January 21, 2003 -- "The Cat's Meow" is a Hollywood urban legend that can be made into a film now because all of the principle characters are dead and cannot sue anybody for libel. So, what the hey, let's defame the dead. The legend has to do with a murder which supposedly took place on William Randolph Hearst's yacht and involved Hearst's mistress, Marion Davies, legendary film star Charles Chaplin and producer-director Thomas Ince.
The legend is described, among other places, in Kenneth Anger's book, "Hollywood Babylon" in a chapter titled "William Randolph's Hearse." It began with a party on Hearst's yacht, The Oneida, on Nov. 15, 1924. The party was held in honor of Ince's 43rd birthday. Ince died shortly after the party and his death was never fully investigated. The official story is that Ince died of a heart attack, but rumors persisted that he had really died of a gunshot wound. The body was cremated. No autopsy was conducted. The matter was hushed up by Hearst, owner of a large chain of newspapers, and a powerful force on the Hollywood scene.
The movie follows the events on board the yacht, as described in Anger's book, with a few minor variations, except for the shooting itself. The shooting scene provides a clever explanation about why Ince was shot by mistake when the target was Chaplin. The only trouble is, the shooting allegedly didn't happen the way it is portrayed in the film (read the book to see another version of the shooting). Hearst is played by Edward Herrmann of "The Emperor's Club." Davies is played by Kirsten Dunst of "Spider-Man." Chaplin is played by Eddie Izzard of "Mystery Men." Ince is played by Cary Elwes of "Shadow of the Vampire." Famed gossip columnist Louella Parsons (who got a lifetime contract with Hearst and expanded coverage of her column in his newspapers, reportedly for keeping her mouth shut about the shooting) is played by Jennifer Tilly of "Bound."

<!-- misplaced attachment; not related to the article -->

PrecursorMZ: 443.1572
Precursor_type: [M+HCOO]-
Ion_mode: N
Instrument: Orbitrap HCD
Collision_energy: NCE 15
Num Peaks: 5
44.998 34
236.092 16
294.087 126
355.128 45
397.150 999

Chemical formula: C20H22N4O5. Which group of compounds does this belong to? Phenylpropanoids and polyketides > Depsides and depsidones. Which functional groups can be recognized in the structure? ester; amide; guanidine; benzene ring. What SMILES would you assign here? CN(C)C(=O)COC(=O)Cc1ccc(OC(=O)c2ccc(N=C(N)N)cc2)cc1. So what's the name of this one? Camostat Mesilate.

Davies is portrayed in the movie as a woman who is calculating and is in control of Hearst and who is not foolish enough to turn against him by having an affair with Chaplin. She is portrayed very differently in "Citizen Kane." Hearst is portrayed as a very jealous man. Ince is portrayed as a desperate man who needs Hearst's money to prop up his sagging film career. Chaplin is portrayed as a man who has the hots for Davies and is not worried about the wrath of Hearst. It is all an interesting, but not entirely convincing exercise in exposing Hollywood corruption. The characters don't have much depth, except for Davies (who is played very well by Dunst). They are mostly an unsympathetic lot of self-absorbed corrupt dilettantes. It would have been nice if the movie had generated some sympathy for Ince or his family. Instead, Ince is shown to be a weak, devious, scheming sycophant. So when he dies, nobody cares. In real life he was reportedly a much more substantial character. The acting is good and production values are adequate, but the whole project seems thin and superficial, like a TV movie of the week. It rates a C.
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